Ø  Barthes adds to Saussure that these sign systems are placed together in the same text (Sentence? Photo? Speech? Commercial?), so that meaning rubs between them (connotative shift) to create myth.


  • Key Questions:

Ø  What is the nature of the sign (signified, signifier, sign), as framed by Saussure?

Ø  How, according to Barthes, do we build signs together to make “myth”?

We will apply this to advertisements.




  • It is only a short jump from either the social construction of meaning (and/or SI) and Semiotics to postmodernism. Alas, we probably won’t get this far in one class period, even with a very cursory analysis of meaning…But anyway, here you go:
  • Websites to inform you:

Ø  In-depth—for your future (bathroom) reading: Culture Shock:

Ø  E-notes! Brief & fun:

Ø  About right: The Galiliean library. I will draw my notes from this website:

  • Key Questions:

Ø  What would be a “postmodern” take on meanings?

Ø  What are some elements of “postmodernism”?

§  Pastiche

§  Fragmented meaning

§  Deconstruction

Ø  What does “discursive” mean (or “discourse”), as it relates to PM? How does a “discursive approach” relate to “metanarratives”? [Note: meaning of discourse is different here than for Clark & Clark, the linguists]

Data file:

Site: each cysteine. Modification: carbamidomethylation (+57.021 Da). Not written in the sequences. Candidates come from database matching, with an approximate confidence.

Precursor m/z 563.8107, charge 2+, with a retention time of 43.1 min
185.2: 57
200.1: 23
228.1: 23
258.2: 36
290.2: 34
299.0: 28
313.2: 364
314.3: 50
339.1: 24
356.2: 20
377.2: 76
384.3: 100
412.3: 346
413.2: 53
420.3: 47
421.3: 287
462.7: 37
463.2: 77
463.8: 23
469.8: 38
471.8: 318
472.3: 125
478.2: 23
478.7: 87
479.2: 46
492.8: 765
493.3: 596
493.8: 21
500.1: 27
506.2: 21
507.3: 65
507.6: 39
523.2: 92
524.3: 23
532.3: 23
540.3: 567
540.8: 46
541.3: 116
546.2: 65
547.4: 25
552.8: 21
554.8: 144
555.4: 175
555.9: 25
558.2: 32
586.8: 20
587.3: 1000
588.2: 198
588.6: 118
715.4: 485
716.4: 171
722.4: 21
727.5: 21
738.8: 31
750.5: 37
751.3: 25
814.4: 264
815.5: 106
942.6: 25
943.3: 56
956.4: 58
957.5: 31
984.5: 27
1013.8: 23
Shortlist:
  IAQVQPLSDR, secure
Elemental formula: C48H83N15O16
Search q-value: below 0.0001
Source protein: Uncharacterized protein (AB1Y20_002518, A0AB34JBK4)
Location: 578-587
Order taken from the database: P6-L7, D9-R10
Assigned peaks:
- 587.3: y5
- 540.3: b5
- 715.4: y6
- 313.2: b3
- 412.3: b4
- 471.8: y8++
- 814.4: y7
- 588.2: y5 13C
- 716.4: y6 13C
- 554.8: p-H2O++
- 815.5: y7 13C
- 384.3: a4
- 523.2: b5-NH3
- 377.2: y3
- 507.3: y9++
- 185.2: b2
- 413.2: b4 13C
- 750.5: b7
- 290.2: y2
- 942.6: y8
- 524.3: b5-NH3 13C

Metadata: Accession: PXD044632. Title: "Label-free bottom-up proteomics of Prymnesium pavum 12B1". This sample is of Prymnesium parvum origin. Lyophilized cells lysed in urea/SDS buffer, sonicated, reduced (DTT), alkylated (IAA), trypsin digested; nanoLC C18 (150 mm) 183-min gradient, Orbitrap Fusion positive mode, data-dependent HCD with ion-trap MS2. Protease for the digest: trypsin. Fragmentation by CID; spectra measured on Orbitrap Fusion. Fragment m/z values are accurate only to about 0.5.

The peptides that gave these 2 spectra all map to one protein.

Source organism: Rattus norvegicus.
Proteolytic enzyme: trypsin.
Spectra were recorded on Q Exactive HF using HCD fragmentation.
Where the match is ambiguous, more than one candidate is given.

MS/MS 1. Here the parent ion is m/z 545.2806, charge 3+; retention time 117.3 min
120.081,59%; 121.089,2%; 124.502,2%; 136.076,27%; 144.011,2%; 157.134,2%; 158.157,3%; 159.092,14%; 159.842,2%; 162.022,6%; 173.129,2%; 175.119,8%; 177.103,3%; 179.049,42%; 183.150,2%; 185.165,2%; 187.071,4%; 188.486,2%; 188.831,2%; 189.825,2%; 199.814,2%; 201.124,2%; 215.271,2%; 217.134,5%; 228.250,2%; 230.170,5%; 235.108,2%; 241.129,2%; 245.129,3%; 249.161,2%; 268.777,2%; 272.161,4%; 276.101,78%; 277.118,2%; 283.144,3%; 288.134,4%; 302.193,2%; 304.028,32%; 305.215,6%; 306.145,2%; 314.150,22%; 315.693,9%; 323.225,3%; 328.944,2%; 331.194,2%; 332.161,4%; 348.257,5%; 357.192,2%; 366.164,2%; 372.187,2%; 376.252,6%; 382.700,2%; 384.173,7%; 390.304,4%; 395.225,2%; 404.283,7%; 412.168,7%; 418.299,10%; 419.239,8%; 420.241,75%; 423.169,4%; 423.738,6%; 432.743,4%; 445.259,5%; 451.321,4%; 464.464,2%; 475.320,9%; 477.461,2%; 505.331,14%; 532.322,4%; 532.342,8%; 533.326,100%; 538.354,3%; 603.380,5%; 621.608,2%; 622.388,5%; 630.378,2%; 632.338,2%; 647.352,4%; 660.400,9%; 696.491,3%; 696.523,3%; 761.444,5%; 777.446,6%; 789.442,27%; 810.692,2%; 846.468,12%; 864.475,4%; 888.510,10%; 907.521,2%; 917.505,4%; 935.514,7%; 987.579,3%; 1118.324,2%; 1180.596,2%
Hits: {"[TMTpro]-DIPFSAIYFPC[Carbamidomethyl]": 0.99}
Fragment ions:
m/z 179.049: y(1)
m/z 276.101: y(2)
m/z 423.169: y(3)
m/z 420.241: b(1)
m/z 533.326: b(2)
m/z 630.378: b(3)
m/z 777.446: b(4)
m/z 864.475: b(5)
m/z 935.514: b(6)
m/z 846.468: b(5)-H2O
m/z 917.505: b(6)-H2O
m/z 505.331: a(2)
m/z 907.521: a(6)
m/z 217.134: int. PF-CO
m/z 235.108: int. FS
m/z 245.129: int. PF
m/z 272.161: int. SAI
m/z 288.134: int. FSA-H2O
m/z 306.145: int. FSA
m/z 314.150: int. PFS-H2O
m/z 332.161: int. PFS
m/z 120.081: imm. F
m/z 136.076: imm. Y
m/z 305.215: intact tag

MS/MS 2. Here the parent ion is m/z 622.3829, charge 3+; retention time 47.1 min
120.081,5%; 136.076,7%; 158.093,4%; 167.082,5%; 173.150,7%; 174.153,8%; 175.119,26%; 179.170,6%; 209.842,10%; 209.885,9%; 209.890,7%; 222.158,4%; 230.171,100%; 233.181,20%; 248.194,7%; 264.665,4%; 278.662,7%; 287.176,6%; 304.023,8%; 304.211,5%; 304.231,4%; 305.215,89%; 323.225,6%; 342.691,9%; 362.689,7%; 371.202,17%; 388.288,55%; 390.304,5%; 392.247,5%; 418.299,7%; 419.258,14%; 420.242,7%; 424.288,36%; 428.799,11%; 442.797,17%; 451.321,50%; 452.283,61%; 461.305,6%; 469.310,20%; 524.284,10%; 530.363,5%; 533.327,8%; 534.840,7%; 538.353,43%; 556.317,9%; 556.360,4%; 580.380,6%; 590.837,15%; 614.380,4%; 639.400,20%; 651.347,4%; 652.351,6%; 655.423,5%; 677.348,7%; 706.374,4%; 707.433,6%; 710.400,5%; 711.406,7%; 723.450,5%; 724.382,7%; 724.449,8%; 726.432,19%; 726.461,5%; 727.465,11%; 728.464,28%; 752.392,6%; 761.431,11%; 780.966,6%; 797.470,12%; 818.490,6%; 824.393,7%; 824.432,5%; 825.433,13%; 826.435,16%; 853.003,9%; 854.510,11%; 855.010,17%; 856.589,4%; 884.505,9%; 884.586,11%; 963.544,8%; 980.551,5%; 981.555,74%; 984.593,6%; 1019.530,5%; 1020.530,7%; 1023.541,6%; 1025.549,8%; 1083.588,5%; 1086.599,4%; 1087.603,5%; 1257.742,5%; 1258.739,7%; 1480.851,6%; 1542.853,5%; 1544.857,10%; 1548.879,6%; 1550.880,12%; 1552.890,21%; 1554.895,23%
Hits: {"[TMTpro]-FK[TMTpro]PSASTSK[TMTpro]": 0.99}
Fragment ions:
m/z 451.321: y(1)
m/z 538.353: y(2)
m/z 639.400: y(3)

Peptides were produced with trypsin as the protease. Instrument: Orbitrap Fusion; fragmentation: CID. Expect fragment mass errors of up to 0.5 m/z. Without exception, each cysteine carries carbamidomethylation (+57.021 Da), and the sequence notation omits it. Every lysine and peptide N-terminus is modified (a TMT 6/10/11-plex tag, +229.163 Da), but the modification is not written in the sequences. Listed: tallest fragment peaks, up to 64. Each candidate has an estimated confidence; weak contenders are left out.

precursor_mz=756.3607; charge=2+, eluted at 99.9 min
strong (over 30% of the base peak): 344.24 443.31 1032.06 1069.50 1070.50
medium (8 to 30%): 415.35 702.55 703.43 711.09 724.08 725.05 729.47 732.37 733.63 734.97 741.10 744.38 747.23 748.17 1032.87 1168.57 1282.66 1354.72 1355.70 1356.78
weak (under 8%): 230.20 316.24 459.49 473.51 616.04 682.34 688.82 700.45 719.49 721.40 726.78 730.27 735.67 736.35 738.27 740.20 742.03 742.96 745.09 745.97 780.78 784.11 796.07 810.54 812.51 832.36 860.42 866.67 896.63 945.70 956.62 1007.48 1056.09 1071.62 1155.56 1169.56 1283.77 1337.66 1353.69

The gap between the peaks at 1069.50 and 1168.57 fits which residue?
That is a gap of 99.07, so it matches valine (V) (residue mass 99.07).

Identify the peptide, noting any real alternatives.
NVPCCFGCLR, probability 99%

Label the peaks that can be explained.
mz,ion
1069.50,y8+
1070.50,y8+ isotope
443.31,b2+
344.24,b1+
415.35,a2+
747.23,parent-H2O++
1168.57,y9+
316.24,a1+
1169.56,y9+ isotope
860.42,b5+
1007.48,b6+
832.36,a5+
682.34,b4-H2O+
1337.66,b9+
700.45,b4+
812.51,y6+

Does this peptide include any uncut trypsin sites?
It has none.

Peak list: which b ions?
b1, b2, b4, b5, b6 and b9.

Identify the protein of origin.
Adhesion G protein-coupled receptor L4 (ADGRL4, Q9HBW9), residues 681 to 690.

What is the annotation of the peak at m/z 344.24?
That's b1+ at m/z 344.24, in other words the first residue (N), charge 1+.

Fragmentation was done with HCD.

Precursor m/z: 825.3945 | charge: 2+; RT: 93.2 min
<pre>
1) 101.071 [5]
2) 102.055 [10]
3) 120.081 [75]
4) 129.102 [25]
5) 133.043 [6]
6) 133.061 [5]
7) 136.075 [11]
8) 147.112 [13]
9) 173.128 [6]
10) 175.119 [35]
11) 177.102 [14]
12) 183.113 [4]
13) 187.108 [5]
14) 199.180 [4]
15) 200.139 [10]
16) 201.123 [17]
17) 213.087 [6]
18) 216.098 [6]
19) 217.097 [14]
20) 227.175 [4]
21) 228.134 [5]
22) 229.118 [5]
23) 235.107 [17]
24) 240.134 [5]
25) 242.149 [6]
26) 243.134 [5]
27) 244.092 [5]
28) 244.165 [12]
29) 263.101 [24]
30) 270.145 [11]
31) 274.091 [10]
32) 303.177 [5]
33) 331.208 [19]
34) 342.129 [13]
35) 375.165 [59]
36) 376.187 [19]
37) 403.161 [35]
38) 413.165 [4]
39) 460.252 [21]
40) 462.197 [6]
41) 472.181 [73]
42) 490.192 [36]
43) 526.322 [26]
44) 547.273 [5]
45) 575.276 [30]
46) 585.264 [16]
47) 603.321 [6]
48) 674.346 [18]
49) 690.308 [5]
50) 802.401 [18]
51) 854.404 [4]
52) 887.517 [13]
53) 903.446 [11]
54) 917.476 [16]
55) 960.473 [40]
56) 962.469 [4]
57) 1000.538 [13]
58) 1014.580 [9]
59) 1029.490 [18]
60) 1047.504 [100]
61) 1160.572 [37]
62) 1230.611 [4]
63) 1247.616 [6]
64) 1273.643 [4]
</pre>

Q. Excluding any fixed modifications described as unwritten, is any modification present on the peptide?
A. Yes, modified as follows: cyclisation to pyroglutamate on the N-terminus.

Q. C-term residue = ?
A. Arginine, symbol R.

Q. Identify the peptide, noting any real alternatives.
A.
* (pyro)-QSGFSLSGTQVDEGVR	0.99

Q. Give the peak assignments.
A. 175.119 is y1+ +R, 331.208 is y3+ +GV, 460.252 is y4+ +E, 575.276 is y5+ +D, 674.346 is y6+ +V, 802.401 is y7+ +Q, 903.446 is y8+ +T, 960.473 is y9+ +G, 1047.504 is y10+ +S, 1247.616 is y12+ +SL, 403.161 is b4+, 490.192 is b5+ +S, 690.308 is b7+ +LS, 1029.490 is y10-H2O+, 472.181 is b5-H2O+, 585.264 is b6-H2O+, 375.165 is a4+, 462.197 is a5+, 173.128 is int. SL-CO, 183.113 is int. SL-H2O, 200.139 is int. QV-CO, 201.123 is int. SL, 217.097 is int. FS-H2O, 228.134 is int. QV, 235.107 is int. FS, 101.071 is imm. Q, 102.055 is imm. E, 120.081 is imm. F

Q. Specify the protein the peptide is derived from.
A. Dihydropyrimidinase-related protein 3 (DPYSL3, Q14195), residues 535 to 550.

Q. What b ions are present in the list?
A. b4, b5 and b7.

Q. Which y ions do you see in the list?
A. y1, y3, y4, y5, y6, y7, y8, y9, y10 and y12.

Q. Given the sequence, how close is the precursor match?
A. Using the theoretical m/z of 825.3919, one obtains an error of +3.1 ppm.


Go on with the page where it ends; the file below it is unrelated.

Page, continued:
Ø  How does any of this relate to semantic meaning of individual words that we then put into our “constituents” into our “sentences” into our “discourses”?


An application of postmodernism and comparison to other perspectives


These ads show some elements of PM (though perhaps not as much as, say, a Madonna video, e.g., “Express Yourself”]. Here we see a collage or “pastiche” of meaning—on the one side, the discourses of (heterosexual) love, beauty, but within a spider web, linking to notions, perhaps of the “Black Widow” spider who lures her victims into her web [a troubling view of female sexuality, perhaps!]. On the right side is the discourse of beach fun, like burying friends in the sand, the [very systematic, in A&F ads] discourse of masculine beauty (trim, muscular, and probably waxed], but with enough touch to suggest homosexual sexuality.


In terms of pastiche, the Madonna video joins discourses of jazz music (which never actually appears in the song), romantic love, feminine empowerment (in the words—“Express yourself”), Marilyn Monroe, Michael Jackson (see some of the dance moves) and the 1927 silent film, Metropolis (compare even the tag line of the movie to the end quotation in the video).


Further, both the ads and the music video abandon a linear logic, a rational approach, and embrace multiple pleasures, something ignored in the rationalism of much communication and social science. Different pleasures are okay in these texts. In this sense, the texts could be seen as liberating or empowering.


At the same time, they are fragmentary, with sometimes competing discourses. In the Madonna video, Madonna sings out for women to “express themselves,” and “respect themselves,” but then tells them to do it by “finding a big strong man to take you to a higher ground.” The videos provide a view of gender and status relations that challenge the status quo ideologies, but still passes on traditional notions of beauty and sex. The person who analyzes the A&F ads note that, while they do allow different pleasures (a sign of PM texts), they still present the ideology of submission, with the dominant role in either set of relationships being (still) the “masculine” role.